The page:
Creating an Arabic travel guide for the Netherlands
Last summer a group of 22 artists and designers from the Middle East, Netherlands & Egypt collaborated to design the first Arabic travel guide to the Netherlands, which is home to approx 0.1% of the world’s Arab population. This mapping project, initiated by the Mediamatic Foundation – a cultural institution advocating cultural development & technology, resulted in an exhibition and travel guide printed as a supplement in one of Amsterdam’s most circulated dailies.
What’s interesting about projects such as this is that the collaboration of professionals across disciplines and cultures always provides a rich platform for learning and knowledge sharing; giving way to cultural synergies that lead to greater tolerances between societies. Full details of it can be found here, but here’s a roundup of the key features we found quite interesting:
1. The design team had several challenges notably a system for reading two different languages in parallel, each of which has its own reading direction – right to left (Arabic) and left to right (Dutch). But surprisingly the final paper read from right to left.
- “The next step consisted of deciding on layout elements such as grid and typography, as well as a system for reading two different languages in parallel, each of which has its own reading direction. Arabic reads from right to left, while Dutch reads from left to right. We aimed for finding a solution without resorting to the common practice of separating the two layers of information, thus remaining true to the reading flow of the newspaper where information is highly fragmented. At the end of the day, we opted for a clear hierarchy between the two languages whereby Arabic texts were given the primary importance. Dutch texts remained secondary, and dotted lines were added to assist the Dutch reader in navigating through the different text blocks. This resulted in the whole publication reading from right to left. Which means that any Dutch reader would naturally be inclined to start with the newsletter’s back-cover. For this reason, we had to devise a back-cover that looks as interesting as our actual cover, and a backward reading trajectory that retains the reader’s interest until he/she figures-out the actual reading direction!”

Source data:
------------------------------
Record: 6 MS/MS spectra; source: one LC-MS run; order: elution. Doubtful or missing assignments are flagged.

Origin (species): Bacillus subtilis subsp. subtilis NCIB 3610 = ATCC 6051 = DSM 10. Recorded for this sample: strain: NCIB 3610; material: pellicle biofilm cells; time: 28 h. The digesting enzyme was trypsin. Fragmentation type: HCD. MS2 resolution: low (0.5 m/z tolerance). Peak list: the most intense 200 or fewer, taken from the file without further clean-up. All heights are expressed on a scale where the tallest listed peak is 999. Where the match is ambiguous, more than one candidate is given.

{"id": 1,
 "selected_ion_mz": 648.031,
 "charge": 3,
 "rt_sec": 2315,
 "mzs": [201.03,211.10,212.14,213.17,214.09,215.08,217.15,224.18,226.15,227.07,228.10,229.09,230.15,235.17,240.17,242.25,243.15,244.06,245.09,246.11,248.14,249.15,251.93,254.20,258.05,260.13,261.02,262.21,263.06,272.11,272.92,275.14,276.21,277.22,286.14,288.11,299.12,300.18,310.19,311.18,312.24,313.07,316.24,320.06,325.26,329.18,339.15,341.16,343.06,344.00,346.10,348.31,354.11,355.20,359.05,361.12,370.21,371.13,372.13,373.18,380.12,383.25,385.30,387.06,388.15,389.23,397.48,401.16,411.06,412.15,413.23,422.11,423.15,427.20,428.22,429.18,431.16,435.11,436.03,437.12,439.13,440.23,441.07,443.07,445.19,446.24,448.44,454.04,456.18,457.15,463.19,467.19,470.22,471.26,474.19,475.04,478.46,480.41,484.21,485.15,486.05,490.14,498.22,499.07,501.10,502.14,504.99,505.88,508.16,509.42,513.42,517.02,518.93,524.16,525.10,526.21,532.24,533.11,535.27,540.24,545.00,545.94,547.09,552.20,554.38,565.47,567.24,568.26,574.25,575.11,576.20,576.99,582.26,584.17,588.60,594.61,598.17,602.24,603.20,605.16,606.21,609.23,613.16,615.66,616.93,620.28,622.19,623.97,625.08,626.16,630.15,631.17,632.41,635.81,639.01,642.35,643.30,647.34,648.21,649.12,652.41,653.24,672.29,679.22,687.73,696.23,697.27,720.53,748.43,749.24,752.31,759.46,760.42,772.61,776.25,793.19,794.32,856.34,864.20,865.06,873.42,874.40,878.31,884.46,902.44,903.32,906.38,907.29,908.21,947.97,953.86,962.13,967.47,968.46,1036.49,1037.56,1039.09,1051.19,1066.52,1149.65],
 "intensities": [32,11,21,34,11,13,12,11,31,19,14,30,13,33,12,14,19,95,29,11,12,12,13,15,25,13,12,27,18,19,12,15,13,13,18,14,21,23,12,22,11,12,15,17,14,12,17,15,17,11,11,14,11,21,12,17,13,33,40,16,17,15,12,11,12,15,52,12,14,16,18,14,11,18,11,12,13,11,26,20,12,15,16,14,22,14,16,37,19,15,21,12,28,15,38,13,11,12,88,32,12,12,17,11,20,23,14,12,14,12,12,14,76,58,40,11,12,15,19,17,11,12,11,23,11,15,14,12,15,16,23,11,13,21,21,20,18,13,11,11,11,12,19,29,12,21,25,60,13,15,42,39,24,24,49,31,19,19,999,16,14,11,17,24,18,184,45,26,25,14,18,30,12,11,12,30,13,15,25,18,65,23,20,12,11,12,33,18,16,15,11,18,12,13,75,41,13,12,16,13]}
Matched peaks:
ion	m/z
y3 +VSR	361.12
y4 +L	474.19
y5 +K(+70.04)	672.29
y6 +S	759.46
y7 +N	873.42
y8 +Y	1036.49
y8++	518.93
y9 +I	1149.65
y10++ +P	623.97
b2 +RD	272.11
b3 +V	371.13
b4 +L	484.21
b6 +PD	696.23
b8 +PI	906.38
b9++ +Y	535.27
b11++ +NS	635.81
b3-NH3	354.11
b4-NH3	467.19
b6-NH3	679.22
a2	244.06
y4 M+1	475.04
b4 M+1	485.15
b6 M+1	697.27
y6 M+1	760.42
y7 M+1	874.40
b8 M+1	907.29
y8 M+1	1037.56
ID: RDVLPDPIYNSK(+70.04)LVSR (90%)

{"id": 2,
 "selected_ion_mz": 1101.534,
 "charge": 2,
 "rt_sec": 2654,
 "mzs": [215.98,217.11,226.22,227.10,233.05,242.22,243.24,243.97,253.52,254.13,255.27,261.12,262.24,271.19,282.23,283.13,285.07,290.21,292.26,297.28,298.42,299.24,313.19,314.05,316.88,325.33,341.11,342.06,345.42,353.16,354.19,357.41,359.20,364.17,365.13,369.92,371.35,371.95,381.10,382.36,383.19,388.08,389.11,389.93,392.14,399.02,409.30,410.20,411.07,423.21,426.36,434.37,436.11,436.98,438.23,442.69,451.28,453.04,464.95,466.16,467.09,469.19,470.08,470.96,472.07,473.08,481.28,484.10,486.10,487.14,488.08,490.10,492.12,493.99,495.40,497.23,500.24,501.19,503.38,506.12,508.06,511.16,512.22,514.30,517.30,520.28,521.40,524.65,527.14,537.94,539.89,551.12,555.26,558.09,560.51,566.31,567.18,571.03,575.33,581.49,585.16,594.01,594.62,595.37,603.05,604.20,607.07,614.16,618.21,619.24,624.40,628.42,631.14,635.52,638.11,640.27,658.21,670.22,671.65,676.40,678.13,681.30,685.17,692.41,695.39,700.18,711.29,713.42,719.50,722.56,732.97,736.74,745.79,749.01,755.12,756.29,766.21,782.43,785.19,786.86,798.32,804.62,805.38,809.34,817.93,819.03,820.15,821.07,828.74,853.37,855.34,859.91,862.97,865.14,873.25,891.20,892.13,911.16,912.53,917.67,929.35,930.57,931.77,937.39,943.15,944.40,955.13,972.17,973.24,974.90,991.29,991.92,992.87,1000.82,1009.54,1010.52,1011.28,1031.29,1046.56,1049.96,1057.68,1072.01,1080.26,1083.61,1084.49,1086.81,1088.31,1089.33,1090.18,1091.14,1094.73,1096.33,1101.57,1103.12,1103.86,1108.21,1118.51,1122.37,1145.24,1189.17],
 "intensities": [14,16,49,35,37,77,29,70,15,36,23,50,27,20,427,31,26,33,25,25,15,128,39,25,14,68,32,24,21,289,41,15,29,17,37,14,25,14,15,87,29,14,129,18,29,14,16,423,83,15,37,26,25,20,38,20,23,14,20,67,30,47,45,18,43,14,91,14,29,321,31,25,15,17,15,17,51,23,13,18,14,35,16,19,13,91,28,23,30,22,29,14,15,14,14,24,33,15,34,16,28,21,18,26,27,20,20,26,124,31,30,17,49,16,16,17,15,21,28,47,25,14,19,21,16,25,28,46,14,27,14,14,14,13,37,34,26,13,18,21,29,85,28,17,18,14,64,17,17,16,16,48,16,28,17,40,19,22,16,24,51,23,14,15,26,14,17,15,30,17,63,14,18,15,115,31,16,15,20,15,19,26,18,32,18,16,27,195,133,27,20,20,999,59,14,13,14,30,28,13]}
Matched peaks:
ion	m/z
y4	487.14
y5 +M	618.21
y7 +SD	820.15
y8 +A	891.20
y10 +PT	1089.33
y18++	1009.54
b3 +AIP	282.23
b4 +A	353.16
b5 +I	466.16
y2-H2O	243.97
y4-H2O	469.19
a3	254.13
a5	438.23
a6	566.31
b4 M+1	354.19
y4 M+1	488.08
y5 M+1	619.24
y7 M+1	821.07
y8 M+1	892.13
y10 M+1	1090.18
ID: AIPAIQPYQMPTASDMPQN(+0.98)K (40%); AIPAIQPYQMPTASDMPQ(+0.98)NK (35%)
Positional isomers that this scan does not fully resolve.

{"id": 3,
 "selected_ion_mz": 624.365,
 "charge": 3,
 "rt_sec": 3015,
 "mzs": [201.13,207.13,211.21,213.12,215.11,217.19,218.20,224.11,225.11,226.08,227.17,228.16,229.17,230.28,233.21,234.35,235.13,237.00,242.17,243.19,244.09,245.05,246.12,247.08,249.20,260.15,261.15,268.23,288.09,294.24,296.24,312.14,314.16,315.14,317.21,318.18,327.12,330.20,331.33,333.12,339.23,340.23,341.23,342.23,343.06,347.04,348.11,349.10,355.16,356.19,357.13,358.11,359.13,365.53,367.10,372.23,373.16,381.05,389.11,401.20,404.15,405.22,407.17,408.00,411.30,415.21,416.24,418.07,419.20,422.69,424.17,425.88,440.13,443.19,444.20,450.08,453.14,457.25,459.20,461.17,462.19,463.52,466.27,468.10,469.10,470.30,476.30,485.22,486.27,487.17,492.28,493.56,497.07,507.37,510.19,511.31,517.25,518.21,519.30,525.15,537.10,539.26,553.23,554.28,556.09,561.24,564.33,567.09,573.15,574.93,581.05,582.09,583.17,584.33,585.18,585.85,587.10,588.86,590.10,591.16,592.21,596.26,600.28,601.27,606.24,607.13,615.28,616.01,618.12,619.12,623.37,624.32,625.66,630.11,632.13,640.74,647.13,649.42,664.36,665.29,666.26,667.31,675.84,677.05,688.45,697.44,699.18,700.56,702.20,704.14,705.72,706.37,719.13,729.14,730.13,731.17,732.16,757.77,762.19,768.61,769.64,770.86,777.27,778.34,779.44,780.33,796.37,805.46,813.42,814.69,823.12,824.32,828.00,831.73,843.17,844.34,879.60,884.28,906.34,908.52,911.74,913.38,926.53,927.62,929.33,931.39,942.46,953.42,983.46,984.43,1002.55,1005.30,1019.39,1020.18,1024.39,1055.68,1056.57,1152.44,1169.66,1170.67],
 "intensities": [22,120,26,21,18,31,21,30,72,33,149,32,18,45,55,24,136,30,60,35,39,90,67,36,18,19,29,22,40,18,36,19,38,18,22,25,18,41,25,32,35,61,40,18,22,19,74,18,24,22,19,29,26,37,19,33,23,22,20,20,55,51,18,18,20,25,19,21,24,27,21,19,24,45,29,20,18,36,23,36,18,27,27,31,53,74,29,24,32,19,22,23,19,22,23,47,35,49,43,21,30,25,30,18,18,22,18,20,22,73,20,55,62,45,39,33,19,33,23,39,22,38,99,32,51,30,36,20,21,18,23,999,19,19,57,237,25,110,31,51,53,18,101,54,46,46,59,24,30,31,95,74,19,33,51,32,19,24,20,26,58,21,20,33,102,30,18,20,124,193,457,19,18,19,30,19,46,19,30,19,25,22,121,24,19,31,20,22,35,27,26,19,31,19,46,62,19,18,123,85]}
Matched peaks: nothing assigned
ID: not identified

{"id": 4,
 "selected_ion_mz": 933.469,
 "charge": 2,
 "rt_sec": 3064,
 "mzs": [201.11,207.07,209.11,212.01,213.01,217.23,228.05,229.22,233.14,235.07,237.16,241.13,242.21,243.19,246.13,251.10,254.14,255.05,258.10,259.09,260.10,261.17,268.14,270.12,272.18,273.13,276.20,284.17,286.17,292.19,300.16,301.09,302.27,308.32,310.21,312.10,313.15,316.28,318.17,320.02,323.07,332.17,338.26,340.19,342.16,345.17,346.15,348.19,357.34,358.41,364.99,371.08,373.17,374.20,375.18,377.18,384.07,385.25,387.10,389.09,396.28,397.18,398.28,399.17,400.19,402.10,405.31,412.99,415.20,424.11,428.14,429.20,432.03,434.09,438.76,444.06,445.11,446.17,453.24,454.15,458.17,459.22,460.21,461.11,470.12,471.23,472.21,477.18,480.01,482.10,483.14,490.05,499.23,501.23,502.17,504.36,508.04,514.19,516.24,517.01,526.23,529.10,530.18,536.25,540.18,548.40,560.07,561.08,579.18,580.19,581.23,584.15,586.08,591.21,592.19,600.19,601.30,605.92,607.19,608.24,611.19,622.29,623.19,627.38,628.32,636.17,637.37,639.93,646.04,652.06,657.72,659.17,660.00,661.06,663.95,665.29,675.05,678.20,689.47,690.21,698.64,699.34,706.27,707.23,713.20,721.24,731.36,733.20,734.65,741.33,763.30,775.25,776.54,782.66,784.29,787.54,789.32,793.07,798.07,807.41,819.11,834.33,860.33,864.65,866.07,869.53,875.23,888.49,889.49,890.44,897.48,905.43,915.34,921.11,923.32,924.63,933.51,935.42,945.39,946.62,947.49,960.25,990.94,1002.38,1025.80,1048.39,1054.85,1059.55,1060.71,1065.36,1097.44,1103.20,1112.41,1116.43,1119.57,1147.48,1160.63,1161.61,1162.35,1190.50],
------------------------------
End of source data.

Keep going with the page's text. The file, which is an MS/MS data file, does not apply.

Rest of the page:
2. Copyright regulations regarding using or redrawing online maps (a crucial guide of any guide) turned out to be much more strict than initially expected, and the maps that were available for sale were either too detailed or too simplified. At the end of a long research process, the team managed to find an acceptable map that was then stylized and reworked to complement the travel guide content.
Below are a few more images via Creative Roots